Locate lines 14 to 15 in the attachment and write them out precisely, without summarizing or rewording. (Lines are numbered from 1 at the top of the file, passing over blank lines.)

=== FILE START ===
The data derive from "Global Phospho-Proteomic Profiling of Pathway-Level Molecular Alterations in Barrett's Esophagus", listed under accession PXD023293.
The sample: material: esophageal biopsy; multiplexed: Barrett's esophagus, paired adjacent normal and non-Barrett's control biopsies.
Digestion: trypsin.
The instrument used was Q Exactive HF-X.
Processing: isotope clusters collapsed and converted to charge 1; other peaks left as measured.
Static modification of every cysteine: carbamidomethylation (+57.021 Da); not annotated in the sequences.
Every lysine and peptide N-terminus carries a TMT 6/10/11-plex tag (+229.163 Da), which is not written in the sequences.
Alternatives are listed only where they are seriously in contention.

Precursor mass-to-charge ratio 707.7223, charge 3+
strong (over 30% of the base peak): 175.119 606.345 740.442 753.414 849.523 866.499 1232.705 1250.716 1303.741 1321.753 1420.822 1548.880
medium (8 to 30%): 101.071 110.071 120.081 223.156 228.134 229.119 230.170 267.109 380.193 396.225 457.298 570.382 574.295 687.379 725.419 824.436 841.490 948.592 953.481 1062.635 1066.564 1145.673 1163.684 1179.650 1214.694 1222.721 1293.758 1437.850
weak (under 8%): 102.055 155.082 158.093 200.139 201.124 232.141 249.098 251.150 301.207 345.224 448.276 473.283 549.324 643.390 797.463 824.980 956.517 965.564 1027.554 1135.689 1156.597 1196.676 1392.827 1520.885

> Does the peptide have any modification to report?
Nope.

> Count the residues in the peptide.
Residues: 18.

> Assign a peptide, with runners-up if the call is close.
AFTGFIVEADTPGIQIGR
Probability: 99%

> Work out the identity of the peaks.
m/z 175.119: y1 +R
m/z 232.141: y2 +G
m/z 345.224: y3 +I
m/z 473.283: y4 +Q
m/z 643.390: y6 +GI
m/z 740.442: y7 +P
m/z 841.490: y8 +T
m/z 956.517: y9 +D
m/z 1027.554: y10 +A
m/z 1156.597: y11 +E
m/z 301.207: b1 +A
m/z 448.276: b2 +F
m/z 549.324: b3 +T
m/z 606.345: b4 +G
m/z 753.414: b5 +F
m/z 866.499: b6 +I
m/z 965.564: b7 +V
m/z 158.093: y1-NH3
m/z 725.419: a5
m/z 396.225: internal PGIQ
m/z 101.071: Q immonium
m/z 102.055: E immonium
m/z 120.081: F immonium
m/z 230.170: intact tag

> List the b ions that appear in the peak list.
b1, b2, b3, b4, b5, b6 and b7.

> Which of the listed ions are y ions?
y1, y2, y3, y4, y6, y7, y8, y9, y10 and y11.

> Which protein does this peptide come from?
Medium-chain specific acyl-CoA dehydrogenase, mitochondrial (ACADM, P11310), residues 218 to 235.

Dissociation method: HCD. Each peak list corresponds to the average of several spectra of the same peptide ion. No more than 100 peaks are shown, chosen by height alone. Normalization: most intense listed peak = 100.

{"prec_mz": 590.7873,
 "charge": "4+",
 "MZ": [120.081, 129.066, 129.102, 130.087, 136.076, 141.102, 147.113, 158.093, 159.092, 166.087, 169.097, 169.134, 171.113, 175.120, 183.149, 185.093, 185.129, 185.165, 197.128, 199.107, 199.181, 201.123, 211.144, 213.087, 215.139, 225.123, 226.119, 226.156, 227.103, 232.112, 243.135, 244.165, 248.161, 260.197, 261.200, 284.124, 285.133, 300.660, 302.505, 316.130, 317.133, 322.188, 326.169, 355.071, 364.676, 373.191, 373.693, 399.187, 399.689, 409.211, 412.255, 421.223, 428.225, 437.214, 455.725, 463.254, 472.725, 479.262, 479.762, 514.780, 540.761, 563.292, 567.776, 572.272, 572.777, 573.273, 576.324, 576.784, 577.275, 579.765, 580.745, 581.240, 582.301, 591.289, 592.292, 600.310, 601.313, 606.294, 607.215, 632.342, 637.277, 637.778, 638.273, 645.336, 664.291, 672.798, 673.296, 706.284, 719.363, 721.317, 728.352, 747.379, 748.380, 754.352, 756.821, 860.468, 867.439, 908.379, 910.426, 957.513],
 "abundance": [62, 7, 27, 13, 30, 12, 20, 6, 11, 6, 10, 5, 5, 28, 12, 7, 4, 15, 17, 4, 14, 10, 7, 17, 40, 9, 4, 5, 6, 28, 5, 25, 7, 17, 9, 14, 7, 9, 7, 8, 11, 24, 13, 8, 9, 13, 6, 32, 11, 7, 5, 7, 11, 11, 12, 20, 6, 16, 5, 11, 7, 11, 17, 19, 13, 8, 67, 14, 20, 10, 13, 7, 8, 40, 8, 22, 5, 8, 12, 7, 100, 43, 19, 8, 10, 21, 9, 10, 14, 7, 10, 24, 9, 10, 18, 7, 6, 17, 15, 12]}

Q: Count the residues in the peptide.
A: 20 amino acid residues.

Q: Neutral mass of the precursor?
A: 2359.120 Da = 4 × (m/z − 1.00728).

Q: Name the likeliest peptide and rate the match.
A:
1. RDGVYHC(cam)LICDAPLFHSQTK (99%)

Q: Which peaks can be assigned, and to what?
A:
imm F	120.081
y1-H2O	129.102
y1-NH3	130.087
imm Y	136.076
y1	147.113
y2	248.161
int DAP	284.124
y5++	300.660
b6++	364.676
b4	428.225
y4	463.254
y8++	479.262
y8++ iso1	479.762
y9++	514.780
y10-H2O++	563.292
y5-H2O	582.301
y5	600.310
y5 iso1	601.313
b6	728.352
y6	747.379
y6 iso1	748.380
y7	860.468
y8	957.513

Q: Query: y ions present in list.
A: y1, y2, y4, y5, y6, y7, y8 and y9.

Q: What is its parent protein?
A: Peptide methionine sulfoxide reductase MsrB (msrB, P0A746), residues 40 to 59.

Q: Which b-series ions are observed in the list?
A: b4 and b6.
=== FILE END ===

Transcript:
Nope.

> Count the residues in the peptide.